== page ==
Worst. Year. Ever. What went wrong with Florida college football?

When Miami faces Washington State in the Dec. 31 Sun Bowl, the worst season of the state’s modern era will finally, mercifully, be over.

Florida’s seven Division I-A teams enter a lackluster bowl season with a collective 34-50 record (.405 winning percentage). It’s the state’s third-worst record since World War II. Florida went 12-22 (.353) in 1973 — a decade before the Hurricanes won the state’s first national title and 24 years before USF played its first game. And Florida State’s winless season helped the state finish 6-17-2 in 1947. That’s forgivable; FSU wasn’t even paying Ed Williamson to coach a 45-man roster.

Only four state players were first-team all-conference performers, and one of them was a punter (Florida International’s Tommy Heatherly).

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So what happened? How did a state with 11 national championships in the last 40 years fall so low that its highlight will be Florida-UCF in the Gasparilla Bowl?

The answer is complex, but here are four reasons:

1. Injuries

If you want to remain upbeat about the state’s long-term future, focus on unfortunate injury luck.

UCF had nine notable players miss significant time, including star quarterback Dillon Gabriel and one of the AAC’s top defensive tackles, Kalia Davis. USF had a half-dozen notable contributors suffer season-ending injuries, and banged-up offensive linemen forced FSU to use eight starting configurations through the first 11 games.


Only Florida Atlantic and Florida International started the same quarterback every game. Timmy McClain wasn’t available in USF’s loss at East Carolina. Jordan Travis couldn’t play in defeats to Louisville and North Carolina State. Anthony Richardson was sidelined in three of the Gators’ six losses and limited in a fourth (Kentucky).

Miami starter D’Eriq King missed the final nine games with a hurt shoulder. Though Tyler Van Dyke had a breakout finish, King could have been the difference in losses to North Carolina and Virginia, before Van Dyke found his rhythm, just as the lost developmental time might have helped Richardson supplant Emory Jones as UF’s starter.

2. Turnovers

This has two meanings. The obvious one: The state combined for 27 more giveaways than takeaways. Only UCF (plus-five) had a positive turnover margin. Florida International was tied for second-to-last nationally (minus-13), and the Gators’ 18 interceptions were their most since 2002. Compare those numbers to 2017, where UCF, Miami, Florida Atlantic and USF all had at least 10 more takeaways than giveaways. Turnover luck is, at least to some degree, cyclical.


The less obvious meaning: Recent coaching turnover has weakened rosters.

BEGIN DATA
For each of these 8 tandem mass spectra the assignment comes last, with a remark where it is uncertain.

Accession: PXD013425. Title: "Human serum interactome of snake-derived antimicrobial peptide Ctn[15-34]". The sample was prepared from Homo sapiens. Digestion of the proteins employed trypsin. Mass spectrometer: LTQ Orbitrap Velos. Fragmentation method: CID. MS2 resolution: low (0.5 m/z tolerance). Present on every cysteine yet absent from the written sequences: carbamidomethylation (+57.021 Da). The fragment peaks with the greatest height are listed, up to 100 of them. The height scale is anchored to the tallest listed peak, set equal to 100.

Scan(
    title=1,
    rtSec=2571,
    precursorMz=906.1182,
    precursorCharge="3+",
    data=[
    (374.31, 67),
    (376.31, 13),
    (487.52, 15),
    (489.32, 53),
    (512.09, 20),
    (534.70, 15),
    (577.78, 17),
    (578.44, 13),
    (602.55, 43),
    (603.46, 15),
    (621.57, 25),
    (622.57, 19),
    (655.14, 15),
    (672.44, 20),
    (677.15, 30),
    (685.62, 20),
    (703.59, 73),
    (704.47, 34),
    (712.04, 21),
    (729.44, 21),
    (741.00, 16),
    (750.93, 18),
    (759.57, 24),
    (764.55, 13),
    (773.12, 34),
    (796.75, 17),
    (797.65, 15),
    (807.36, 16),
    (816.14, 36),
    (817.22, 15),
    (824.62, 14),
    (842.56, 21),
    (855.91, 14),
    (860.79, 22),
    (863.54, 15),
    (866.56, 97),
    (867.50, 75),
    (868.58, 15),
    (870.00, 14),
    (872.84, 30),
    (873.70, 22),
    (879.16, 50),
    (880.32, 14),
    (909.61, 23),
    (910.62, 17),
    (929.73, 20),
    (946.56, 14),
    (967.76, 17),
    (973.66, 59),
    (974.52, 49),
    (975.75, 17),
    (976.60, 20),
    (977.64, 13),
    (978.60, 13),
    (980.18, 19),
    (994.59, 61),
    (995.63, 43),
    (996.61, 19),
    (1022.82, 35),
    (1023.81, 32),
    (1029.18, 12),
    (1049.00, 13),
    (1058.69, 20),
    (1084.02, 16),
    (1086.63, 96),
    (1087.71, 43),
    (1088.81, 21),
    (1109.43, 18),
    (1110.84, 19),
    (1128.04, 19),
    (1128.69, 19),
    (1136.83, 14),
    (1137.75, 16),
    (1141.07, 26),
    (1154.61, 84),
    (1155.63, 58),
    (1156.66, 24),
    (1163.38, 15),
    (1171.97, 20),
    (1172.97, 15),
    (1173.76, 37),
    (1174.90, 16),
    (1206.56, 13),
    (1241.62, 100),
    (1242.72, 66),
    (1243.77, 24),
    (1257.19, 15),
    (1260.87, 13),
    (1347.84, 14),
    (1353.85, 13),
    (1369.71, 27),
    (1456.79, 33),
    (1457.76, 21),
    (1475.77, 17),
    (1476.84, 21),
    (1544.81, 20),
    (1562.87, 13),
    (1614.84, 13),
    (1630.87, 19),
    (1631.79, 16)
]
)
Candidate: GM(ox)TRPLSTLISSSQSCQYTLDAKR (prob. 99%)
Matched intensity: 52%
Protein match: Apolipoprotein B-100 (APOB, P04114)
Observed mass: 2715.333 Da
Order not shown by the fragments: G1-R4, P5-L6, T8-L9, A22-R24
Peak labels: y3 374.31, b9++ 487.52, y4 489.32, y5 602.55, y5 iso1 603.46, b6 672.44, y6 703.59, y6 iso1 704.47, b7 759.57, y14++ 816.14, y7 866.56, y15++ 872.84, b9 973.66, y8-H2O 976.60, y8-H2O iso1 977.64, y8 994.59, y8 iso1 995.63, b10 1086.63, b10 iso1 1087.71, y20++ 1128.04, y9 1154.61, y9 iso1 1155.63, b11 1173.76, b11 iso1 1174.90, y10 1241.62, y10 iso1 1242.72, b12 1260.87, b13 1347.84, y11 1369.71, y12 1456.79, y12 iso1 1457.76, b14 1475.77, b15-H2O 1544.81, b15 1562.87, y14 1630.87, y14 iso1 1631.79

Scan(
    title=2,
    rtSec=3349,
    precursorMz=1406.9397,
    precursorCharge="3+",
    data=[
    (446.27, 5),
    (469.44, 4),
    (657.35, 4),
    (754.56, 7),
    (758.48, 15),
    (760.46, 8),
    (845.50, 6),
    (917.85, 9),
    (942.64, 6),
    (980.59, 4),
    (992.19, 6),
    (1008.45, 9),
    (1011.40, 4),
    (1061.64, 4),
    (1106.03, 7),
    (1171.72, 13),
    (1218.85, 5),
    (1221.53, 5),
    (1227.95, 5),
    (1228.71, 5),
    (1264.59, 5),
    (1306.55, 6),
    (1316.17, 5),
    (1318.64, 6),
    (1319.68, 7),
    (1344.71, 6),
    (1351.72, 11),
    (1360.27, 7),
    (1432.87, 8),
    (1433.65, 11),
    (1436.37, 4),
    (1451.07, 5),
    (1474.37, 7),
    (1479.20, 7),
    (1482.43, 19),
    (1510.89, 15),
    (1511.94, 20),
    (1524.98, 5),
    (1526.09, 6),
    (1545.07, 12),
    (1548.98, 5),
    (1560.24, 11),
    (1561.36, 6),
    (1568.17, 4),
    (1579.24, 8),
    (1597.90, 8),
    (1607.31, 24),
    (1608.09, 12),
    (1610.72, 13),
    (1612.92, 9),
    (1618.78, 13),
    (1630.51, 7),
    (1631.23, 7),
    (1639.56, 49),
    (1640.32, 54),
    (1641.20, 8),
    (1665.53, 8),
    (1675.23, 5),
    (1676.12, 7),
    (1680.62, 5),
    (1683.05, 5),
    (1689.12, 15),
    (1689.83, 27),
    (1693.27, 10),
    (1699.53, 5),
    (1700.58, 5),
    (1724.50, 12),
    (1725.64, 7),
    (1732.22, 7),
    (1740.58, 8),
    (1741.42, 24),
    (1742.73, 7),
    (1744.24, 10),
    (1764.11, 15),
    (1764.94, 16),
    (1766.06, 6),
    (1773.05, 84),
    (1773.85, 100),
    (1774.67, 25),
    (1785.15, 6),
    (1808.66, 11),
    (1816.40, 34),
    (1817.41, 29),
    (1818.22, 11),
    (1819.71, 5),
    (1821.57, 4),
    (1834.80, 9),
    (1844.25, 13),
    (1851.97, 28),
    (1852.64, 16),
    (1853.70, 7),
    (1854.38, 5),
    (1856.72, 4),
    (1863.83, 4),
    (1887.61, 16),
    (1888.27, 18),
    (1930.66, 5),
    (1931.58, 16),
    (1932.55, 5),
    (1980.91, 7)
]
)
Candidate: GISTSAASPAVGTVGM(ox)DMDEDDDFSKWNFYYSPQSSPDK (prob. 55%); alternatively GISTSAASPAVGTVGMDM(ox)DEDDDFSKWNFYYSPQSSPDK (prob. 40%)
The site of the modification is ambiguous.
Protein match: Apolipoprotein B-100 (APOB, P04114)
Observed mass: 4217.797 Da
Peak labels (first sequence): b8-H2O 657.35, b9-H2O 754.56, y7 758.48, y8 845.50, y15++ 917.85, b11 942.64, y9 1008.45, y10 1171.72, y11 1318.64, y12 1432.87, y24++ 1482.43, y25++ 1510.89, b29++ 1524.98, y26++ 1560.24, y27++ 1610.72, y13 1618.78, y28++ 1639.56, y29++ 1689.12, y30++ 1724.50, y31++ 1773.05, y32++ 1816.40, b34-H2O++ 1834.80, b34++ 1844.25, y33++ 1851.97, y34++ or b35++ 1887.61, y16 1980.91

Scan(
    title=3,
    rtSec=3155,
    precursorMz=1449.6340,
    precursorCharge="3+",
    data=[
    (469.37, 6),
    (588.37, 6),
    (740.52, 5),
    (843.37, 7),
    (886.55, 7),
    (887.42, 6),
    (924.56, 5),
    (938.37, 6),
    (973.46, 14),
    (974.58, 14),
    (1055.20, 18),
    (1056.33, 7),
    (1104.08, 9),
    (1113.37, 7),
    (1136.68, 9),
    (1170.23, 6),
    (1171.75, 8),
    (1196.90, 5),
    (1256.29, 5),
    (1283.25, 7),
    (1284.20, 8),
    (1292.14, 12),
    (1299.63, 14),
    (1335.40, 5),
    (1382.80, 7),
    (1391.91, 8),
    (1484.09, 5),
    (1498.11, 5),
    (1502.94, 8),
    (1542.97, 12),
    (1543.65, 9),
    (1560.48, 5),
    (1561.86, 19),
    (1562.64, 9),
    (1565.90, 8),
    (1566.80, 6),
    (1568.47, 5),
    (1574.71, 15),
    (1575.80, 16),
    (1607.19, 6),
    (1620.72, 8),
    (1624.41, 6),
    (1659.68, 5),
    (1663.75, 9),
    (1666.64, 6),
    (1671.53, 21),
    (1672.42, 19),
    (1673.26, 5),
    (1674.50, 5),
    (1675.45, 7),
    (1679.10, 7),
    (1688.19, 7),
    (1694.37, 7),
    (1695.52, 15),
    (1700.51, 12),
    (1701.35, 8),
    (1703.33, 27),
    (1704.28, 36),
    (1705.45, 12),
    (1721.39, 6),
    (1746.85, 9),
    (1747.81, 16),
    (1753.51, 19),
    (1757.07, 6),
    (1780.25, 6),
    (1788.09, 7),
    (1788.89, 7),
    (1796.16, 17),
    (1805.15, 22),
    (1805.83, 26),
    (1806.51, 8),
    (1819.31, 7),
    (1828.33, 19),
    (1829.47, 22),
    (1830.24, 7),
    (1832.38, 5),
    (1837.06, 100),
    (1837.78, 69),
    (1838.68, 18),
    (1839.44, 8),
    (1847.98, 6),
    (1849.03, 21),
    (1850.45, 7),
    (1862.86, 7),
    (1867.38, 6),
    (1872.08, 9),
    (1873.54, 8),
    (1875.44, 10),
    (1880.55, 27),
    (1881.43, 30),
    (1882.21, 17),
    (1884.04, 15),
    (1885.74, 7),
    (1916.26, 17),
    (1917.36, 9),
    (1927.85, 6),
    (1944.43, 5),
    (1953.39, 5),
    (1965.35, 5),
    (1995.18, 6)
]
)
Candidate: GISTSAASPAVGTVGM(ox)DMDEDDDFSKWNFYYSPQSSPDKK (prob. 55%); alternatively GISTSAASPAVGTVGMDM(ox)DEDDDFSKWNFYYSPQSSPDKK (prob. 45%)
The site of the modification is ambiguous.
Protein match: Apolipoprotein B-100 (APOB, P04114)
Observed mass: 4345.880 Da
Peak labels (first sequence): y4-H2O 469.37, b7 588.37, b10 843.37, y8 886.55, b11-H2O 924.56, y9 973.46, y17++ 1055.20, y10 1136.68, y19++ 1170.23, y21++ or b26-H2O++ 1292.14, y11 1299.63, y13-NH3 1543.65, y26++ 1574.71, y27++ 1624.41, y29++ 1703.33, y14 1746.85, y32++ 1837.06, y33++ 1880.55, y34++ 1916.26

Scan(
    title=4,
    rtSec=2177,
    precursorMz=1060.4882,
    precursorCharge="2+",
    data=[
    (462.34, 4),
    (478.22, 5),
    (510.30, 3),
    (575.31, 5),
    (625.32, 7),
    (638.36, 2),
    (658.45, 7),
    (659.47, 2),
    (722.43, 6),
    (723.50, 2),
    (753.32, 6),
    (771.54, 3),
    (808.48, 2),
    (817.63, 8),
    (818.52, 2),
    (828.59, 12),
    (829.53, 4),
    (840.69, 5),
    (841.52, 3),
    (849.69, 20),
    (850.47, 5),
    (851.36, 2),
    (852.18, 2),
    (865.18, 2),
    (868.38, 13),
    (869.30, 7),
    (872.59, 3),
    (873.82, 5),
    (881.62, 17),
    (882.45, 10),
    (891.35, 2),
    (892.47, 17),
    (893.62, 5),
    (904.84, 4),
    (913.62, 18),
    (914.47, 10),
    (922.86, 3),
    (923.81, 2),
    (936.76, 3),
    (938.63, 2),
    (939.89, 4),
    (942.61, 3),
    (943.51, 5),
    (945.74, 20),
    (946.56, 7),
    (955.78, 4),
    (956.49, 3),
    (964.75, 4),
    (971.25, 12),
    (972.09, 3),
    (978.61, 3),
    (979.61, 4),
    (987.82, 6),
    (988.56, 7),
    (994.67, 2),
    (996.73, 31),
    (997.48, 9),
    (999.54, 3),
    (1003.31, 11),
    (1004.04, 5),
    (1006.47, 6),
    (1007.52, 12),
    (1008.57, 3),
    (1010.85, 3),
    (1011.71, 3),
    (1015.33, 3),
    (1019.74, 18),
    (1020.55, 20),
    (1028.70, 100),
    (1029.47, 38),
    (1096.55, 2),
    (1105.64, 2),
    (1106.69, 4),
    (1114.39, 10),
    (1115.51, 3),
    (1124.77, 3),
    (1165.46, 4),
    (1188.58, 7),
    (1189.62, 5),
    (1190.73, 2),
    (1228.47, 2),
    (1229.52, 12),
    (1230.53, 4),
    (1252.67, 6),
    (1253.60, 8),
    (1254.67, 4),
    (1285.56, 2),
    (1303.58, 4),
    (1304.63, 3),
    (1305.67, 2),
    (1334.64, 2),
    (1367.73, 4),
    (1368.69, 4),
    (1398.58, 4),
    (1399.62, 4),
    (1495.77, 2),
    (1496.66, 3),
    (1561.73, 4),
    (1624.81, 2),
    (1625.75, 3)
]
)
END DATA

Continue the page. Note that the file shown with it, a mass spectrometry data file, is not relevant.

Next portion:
Because new coaches have such little time to vet players before signing them, transition classes have high rates of attrition and busts. FSU and UCF have had two transition classes in the last four cycles. The Seminoles’ receiving corps is one example of the problem. Their top two signees from the 2018 transition class are gone, and FSU didn’t sign any in ‘19. That helps explain why FSU ranked No. 83 nationally in yards per pass.

Every state school but Florida International has had at least one recent transition class, decreasing the margin for error at UF, USF, Miami and Florida Atlantic.

3. Offensive line issues

If there’s an ailing position group that transcends schools, it’s the offensive line. Miami, FSU, Florida Atlantic and Florida International all ranked 88th or worse in sacks allowed per game. USF and UCF ranked 77th and 81st in tackles for loss allowed. The Gators were in the top half nationally in both categories but performed poorly enough that Mullen fired position coach John Hevesy after the South Carolina debacle.


Because this position does not lend itself to quick fixes, this problem has the potential to linger.

4. Failures in close games

The state finished a combined 13-18 in games decided by one score thanks to a combination of bad luck, breakdowns and poor coaching decisions. Some of the heartbreakers shaped seasons.

FSU would be in a bowl game if it hadn’t blown the last play against Jacksonville State. Manny Diaz might still be Miami’s head coach if his Hurricanes didn’t flop on fourth and 14 at FSU or squandered last-minute scoring chances against Virginia and North Carolina. How different would Dan Mullen’s future have been if his Gators didn’t miss an extra point against Alabama or have a blocked field goal returned for a touchdown at Kentucky?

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